The proposal is part of a larger effort in Wisconsin and across the country to protect corporations from lawsuits. Pushed primarily by pro-business advocates, including the Wisconsin Civil Justice Council, Wisconsin Manufacturers & Commerce and the U.S. Chamber of Commerce, their argument is that litigation against Wisconsin companies is stifling the business environment in the state.
Reform efforts generally aim to shield companies by raising the bar for filing civil actions and by reducing allowable damages for neglect or causing injury. The asbestos bill is one of five fresh efforts introduced so far this session. Two have cleared the Assembly Judiciary Committee and appear on track for passage when the Legislature convenes next week.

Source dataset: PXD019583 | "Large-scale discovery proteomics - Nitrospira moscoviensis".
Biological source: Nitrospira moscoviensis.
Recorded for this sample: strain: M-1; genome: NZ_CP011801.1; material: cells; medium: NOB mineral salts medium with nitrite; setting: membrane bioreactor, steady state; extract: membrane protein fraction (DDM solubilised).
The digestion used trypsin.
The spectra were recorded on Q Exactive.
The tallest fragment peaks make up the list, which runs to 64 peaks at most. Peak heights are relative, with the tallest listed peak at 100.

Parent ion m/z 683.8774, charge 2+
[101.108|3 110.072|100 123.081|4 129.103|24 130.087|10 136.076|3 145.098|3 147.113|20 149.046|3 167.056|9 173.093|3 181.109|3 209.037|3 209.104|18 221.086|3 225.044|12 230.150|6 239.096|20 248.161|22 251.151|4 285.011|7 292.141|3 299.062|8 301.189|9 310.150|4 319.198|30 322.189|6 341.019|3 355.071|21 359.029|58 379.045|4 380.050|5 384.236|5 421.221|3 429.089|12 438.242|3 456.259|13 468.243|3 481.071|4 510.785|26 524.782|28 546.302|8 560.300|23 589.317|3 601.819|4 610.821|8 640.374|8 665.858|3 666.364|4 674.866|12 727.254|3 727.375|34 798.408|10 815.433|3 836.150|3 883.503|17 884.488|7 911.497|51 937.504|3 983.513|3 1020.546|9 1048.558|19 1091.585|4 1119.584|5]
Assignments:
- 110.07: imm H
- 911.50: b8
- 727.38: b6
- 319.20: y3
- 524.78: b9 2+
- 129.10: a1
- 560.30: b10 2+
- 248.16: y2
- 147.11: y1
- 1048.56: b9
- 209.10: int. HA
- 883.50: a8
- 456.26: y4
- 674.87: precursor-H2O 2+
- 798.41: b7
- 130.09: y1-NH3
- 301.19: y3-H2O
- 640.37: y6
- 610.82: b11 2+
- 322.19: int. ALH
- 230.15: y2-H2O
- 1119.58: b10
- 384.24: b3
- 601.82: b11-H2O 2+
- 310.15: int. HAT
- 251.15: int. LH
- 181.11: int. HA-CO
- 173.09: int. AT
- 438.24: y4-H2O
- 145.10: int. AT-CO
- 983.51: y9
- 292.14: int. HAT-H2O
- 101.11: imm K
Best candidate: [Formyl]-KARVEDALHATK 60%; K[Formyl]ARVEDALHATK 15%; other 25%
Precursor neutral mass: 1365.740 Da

Because the deadly effects of asbestos are now well known, AB 19 has drawn more attention than the other bills. Veterans groups, trade unions and asbestos victims announced Thursday they had launched a new coalition - the Wisconsin Asbestos Victims Network - to fight the bill and lobby lawmakers to vote against it. A disproportionate number of veterans and laborers are diagnosed with asbestos-related illnesses. The coalition might help stir the pot, but usually the complex nature of injury law makes it a hard issue to get the general public to rally around.
"Until they understand how it's taking something away from them, it's an abstract issue," says Jeff Pitman, president of the Wisconsin Association for Justice, the trial lawyers association that is battling the measures. Pitman says that because the issue affects a minority of people, getting such bills passed without public outcry is relatively easy.
"Unless it's touched you, why would you even be thinking about it?"
Capping state contracts